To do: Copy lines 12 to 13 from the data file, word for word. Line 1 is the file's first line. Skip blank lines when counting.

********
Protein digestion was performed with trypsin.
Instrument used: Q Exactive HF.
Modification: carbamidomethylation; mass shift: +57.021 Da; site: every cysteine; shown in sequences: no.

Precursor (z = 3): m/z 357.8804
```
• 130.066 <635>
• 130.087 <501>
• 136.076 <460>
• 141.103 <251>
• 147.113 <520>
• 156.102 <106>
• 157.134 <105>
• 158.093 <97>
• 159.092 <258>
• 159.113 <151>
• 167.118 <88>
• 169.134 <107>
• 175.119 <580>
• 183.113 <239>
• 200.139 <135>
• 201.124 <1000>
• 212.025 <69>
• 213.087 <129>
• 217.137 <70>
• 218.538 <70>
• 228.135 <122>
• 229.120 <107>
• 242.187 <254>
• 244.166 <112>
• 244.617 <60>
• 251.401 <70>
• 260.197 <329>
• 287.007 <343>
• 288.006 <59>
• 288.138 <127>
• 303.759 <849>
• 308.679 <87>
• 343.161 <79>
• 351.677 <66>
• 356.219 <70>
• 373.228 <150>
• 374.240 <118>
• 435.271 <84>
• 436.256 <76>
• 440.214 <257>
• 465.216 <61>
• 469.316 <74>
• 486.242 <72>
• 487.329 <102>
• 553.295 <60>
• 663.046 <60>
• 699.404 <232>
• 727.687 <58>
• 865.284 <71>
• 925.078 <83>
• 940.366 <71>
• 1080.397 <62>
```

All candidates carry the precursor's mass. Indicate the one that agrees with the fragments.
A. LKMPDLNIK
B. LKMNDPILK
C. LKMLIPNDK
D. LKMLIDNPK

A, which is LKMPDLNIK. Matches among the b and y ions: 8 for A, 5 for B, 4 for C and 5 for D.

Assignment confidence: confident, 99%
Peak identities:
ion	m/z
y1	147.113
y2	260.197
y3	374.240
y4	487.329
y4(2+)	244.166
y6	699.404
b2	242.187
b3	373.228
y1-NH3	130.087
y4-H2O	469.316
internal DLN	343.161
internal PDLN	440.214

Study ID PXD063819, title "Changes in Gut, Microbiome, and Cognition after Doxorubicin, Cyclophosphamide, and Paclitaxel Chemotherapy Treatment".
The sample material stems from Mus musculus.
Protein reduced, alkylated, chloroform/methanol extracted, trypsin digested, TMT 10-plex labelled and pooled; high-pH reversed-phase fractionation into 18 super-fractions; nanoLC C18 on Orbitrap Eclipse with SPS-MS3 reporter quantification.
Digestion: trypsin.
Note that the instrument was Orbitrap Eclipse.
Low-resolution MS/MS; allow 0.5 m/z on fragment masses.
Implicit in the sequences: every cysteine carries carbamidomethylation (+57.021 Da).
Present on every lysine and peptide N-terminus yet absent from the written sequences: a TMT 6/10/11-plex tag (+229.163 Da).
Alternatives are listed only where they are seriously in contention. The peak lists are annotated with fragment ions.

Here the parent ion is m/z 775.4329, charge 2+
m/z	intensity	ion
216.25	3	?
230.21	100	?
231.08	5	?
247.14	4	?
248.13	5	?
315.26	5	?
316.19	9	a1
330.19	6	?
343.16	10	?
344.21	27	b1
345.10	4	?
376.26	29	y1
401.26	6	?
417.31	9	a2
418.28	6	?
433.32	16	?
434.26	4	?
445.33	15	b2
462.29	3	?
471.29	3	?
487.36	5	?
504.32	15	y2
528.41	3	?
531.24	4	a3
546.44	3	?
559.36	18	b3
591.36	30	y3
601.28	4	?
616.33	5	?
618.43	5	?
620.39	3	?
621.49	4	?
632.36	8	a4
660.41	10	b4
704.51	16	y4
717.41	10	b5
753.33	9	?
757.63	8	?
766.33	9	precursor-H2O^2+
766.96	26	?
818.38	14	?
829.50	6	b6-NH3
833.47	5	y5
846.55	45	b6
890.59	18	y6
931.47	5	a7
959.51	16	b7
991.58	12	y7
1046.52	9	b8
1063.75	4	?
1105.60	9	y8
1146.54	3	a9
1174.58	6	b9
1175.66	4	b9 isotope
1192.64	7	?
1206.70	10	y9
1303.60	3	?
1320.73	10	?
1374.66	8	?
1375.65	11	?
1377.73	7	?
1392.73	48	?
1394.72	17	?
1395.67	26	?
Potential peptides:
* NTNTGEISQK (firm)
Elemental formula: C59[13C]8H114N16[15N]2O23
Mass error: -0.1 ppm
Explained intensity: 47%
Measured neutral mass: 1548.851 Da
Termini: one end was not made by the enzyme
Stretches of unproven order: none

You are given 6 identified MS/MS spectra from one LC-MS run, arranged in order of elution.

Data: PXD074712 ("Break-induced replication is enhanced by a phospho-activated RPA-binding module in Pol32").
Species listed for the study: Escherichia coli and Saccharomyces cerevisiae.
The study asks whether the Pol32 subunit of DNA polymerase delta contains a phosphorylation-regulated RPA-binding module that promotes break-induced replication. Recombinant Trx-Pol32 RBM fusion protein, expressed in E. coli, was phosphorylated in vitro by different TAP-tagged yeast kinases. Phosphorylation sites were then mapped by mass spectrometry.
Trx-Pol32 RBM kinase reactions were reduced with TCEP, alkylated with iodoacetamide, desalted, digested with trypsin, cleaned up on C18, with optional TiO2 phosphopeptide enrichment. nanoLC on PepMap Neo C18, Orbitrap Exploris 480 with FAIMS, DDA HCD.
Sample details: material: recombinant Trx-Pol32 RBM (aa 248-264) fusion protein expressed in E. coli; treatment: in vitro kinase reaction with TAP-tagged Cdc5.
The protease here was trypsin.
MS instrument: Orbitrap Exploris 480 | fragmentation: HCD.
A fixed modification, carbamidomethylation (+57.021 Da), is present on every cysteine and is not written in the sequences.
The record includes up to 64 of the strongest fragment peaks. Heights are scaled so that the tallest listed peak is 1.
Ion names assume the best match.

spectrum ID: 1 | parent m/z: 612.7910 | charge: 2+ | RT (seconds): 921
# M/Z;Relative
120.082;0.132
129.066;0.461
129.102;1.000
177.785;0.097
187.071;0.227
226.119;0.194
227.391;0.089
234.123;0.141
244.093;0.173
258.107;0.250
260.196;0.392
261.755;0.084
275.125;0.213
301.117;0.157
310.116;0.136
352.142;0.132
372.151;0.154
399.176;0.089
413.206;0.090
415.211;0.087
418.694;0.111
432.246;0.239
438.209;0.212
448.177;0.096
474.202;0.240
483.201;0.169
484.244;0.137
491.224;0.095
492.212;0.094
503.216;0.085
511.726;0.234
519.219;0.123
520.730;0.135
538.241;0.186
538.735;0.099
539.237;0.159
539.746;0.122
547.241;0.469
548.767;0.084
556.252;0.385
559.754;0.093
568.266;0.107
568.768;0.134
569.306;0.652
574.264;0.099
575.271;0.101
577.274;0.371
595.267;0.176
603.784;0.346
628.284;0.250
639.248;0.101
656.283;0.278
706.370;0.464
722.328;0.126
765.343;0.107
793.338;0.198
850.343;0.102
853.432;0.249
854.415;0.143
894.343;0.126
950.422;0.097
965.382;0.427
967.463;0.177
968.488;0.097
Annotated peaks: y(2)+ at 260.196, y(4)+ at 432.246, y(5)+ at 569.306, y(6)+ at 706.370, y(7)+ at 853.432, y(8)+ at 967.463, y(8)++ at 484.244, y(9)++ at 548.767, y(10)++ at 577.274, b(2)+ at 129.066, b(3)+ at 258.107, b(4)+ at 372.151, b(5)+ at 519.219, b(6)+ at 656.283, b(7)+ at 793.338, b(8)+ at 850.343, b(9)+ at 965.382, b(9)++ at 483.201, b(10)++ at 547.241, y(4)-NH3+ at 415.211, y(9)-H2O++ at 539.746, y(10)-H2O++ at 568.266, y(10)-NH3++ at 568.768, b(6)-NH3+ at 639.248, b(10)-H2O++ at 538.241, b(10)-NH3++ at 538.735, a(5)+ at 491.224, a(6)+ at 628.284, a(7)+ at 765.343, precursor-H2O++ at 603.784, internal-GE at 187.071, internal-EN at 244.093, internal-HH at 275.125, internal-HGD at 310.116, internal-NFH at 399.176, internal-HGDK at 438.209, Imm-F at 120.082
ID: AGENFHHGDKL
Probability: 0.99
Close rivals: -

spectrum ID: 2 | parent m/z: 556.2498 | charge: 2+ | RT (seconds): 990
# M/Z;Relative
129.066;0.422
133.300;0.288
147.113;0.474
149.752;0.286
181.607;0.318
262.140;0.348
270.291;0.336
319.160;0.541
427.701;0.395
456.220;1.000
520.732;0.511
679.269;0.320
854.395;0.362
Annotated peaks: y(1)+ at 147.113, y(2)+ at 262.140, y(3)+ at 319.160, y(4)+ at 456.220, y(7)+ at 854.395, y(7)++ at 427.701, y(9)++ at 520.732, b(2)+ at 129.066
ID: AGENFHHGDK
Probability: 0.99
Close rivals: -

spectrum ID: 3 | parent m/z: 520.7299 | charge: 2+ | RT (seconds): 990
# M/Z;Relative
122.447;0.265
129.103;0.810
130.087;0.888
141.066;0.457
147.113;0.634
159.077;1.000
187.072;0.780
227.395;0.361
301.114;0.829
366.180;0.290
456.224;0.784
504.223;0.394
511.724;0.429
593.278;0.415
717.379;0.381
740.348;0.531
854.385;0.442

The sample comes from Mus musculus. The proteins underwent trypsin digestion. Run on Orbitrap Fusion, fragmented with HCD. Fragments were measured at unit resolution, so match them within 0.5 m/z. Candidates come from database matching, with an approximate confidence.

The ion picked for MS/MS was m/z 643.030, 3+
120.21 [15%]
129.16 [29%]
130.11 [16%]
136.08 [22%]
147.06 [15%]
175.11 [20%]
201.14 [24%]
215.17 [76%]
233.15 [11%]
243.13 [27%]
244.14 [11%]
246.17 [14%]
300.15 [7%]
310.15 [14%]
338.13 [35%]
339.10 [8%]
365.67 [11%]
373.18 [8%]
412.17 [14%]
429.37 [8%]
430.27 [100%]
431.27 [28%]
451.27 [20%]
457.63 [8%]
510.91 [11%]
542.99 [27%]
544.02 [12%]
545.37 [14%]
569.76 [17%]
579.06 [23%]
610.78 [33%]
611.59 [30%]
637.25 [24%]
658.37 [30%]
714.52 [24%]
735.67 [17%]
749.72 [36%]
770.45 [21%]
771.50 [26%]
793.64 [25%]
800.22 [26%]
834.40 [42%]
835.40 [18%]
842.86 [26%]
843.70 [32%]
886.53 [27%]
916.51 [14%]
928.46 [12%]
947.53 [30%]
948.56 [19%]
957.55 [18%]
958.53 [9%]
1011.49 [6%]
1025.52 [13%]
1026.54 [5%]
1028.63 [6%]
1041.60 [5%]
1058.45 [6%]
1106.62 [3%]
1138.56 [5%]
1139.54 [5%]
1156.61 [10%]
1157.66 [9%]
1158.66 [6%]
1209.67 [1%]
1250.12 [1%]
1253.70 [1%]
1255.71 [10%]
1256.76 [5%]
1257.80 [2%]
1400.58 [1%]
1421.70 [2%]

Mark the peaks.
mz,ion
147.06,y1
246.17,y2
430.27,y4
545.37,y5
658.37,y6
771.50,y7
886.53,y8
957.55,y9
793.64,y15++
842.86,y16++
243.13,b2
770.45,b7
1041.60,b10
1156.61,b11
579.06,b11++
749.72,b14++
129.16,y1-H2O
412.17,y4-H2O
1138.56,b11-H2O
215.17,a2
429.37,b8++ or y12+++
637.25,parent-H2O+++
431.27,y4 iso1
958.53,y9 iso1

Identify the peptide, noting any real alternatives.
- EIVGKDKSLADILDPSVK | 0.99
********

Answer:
• 157.134 <105>
• 158.093 <97>